Technical Debt in Scientific Research Software

I am going to take a phrase out of Technical Debt: From Metaphor to Theory and Practice – “hinders future development”- as my primary focus for technical debt []. Using this definition the failure to deliver a promised feature constitutes technical debt only if the failure puts the future of the project in jeopardy. It does allow undiscovered problems to contribute to the total debt. Other issues such as bad coding practices also constitute technical debt only if the effort to repair them later threatens the future viability of the project.
The scope of my interest includes the entire ecosystem in which a project is sited. Most projects not only produce technical debt, they are influenced in some way by the technical debt associated with the assets they consume. A socio-technical ecosystem includes a comprehensive supply network, which may be the source of significant technical debt, and the consumers of the products, who may be significantly impacted by technical debt, and even their competitors who may force a product release earlier than anticipated. In the current case competitors would be research groups attacking the same problems and competing for research funds from the same sources.
We have spent the last two years exploring the software ecosystems created around collaborative scientific research projects [ ] []. Most of these projects are based in a research group at one university, which manages a set of collaborators at other organizations. These projects accumulate a significant amount of technical debt due to ineffective planning, lack of knowledge of software development, and lack of quality assurance. Even the very largest scientific projects like the CERN Super Collider and projects at national laboratories that hire professional programmers still accumulate technical debt [].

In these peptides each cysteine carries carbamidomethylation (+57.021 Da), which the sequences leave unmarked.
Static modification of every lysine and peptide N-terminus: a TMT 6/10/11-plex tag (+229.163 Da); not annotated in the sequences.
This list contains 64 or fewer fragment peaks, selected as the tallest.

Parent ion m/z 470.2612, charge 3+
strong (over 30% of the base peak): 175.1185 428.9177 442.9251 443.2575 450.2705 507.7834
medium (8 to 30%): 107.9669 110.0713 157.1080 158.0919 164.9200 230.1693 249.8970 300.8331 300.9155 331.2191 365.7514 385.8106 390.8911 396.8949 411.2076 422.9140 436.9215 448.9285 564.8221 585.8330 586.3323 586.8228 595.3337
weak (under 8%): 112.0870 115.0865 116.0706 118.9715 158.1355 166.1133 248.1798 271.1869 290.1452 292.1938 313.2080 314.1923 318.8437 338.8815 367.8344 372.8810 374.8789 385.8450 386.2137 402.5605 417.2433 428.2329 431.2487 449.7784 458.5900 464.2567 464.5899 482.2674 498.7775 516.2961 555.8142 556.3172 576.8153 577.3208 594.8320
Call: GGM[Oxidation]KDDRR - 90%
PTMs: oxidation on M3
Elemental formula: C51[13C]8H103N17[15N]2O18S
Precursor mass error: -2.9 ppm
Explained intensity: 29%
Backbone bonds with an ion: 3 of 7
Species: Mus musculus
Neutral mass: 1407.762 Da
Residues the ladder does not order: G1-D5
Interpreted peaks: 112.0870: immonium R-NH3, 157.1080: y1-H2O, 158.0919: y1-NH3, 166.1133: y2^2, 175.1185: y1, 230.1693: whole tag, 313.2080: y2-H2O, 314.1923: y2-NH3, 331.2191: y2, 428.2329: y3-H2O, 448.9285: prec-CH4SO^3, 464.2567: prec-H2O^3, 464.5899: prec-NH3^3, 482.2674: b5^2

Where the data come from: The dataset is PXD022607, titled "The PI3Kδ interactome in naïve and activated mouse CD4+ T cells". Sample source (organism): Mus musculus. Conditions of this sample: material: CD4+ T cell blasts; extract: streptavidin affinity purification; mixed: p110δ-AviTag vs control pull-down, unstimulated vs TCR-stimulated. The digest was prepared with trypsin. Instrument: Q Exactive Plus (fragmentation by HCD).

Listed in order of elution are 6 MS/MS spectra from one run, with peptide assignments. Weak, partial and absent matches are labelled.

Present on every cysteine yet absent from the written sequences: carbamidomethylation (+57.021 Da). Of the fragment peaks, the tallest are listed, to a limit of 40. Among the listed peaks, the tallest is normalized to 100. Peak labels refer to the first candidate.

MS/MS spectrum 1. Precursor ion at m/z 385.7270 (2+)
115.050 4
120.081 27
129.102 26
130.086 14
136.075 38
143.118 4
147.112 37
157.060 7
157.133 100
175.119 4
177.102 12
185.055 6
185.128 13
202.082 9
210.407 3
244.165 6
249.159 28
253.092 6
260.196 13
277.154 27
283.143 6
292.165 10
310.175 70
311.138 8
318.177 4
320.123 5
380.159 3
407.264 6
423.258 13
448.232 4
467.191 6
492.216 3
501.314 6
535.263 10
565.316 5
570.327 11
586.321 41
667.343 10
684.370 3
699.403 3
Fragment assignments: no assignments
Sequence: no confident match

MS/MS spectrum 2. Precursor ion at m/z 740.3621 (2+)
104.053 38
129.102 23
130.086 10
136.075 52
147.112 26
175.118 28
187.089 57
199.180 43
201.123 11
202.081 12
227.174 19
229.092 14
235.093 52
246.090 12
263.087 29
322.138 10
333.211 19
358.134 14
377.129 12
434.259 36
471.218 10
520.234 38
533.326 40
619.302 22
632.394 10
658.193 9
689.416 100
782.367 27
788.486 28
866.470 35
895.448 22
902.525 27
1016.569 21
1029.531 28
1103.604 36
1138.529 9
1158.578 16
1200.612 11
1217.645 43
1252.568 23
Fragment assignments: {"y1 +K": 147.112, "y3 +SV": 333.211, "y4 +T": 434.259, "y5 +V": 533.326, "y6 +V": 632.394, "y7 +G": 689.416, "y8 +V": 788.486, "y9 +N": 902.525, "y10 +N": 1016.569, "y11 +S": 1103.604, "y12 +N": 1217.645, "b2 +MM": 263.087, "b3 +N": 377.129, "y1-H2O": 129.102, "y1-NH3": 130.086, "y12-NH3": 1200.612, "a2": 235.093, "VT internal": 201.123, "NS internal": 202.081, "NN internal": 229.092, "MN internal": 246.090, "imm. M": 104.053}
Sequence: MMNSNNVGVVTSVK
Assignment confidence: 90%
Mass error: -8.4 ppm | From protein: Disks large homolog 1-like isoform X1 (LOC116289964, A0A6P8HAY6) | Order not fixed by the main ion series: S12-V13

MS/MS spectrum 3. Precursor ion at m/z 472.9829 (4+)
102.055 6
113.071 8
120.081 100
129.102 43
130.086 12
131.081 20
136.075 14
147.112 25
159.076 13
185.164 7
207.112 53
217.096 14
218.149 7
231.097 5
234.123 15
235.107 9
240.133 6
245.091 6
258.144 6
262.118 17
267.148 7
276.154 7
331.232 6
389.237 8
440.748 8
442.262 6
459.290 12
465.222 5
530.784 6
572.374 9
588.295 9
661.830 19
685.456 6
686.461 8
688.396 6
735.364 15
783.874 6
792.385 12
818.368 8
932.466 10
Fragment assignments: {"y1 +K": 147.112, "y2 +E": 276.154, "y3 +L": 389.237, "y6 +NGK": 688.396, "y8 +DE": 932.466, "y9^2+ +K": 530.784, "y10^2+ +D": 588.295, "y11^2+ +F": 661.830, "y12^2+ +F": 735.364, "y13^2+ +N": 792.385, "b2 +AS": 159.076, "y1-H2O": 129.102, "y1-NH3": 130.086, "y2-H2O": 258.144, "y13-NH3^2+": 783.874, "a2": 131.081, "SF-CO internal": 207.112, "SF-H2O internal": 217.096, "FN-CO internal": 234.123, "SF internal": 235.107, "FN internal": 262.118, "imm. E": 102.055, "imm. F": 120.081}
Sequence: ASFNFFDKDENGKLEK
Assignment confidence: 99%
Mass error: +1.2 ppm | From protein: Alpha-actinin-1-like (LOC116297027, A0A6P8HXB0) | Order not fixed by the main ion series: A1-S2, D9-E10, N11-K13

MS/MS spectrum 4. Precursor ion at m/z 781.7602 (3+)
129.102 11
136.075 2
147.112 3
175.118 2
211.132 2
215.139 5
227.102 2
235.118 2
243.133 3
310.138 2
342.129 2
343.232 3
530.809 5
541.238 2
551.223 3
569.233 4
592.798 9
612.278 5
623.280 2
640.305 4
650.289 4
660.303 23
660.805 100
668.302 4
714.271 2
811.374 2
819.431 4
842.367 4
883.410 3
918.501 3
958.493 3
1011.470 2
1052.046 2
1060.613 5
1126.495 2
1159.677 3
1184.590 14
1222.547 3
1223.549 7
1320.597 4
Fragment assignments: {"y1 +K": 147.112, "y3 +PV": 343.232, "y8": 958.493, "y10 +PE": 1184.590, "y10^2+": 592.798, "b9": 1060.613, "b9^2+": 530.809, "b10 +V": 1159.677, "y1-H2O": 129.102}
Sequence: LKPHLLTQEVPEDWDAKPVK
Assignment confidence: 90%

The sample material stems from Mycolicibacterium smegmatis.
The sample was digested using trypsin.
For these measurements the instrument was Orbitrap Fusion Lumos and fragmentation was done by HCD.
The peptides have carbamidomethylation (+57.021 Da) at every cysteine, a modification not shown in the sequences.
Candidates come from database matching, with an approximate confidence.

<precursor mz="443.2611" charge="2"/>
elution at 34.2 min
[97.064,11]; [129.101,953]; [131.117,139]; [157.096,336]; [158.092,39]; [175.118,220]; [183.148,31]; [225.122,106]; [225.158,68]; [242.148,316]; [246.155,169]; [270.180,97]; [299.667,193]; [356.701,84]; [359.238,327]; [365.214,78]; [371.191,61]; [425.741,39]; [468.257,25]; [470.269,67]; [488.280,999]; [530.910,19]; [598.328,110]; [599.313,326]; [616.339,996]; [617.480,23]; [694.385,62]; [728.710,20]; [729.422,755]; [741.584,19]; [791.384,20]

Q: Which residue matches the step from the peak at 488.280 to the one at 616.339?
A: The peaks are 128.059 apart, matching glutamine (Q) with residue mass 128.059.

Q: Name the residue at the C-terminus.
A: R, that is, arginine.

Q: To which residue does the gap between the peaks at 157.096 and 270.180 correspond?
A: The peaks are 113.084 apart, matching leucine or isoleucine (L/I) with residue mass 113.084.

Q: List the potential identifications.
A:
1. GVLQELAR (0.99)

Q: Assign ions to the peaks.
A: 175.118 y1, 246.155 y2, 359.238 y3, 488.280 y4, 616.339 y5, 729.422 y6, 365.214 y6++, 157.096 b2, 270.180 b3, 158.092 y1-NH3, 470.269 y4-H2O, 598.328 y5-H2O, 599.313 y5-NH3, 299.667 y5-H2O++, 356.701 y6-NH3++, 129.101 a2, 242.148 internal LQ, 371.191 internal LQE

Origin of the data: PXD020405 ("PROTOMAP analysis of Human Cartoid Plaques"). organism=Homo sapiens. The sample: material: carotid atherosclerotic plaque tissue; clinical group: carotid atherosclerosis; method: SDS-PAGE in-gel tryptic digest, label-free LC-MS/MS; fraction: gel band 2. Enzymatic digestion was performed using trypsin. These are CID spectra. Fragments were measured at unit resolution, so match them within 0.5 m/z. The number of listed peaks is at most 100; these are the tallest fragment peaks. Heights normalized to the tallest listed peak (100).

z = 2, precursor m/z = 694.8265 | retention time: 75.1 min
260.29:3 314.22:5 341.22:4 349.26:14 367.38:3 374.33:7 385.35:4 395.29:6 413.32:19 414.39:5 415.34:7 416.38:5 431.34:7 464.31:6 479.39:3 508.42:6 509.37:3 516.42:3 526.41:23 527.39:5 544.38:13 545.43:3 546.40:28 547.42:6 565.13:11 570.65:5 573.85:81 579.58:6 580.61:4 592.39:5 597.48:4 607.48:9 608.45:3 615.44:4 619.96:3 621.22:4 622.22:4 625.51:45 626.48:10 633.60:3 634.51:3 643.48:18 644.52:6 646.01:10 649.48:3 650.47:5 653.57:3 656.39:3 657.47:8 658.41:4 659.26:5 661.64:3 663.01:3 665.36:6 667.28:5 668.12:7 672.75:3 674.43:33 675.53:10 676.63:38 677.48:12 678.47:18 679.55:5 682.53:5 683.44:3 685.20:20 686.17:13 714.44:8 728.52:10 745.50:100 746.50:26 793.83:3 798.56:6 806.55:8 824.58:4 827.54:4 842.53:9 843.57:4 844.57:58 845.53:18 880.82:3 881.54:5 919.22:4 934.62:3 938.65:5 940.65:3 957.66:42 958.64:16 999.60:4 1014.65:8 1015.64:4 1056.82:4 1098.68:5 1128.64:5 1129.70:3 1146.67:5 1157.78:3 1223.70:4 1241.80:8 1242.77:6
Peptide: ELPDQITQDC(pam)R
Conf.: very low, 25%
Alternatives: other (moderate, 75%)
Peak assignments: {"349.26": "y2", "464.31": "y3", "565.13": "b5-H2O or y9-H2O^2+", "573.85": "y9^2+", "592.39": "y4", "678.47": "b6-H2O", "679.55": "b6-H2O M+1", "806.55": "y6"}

Some technical debt is to be expected in a research project since there is a large amount of uncertainty associated with planning and carrying out research activities. Time-boxed schedules are widely used in industry and most agile sprints are time-boxed. Function-boxed schedules are less well-timed but widely used in research projects since it is easier to identify the functions that need to be computed than to estimate how long it will take to build them. Neither of these approaches reduces uncertainty in how long it will take to produce a product but time-boxed schedules do provide a more constrained environment in which progress is assessed regularly and work-in-progress is easily identified.
Briefly, here are several observations we have made that appear to influence the amount of technical debt in an ecosystem:
• Much scientific software is developed by persons trained in scientific disciplines but not trained in software development. Often these people are also focused on a very small piece of the total system.
• Architecture debt results from the perspective that an experiment must be well designed but software that is cobbled together and works for one time use is good enough.
• Work is managed as projects with project managers (graduate students) having short term responsibility as opposed to having product managers responsible for the long term viability of the product;
• These collaborative scientific research projects usually have informal governance structures among the collaborating research projects. Decisions are reached informally by consensus of the entire group or the affected sub-group and decisions often change rapidly or are ignored.
• Often mistakes in scientific software are not discovered until the computational results and the real world become sufficiently inconsistent to demand attention.
To be continued…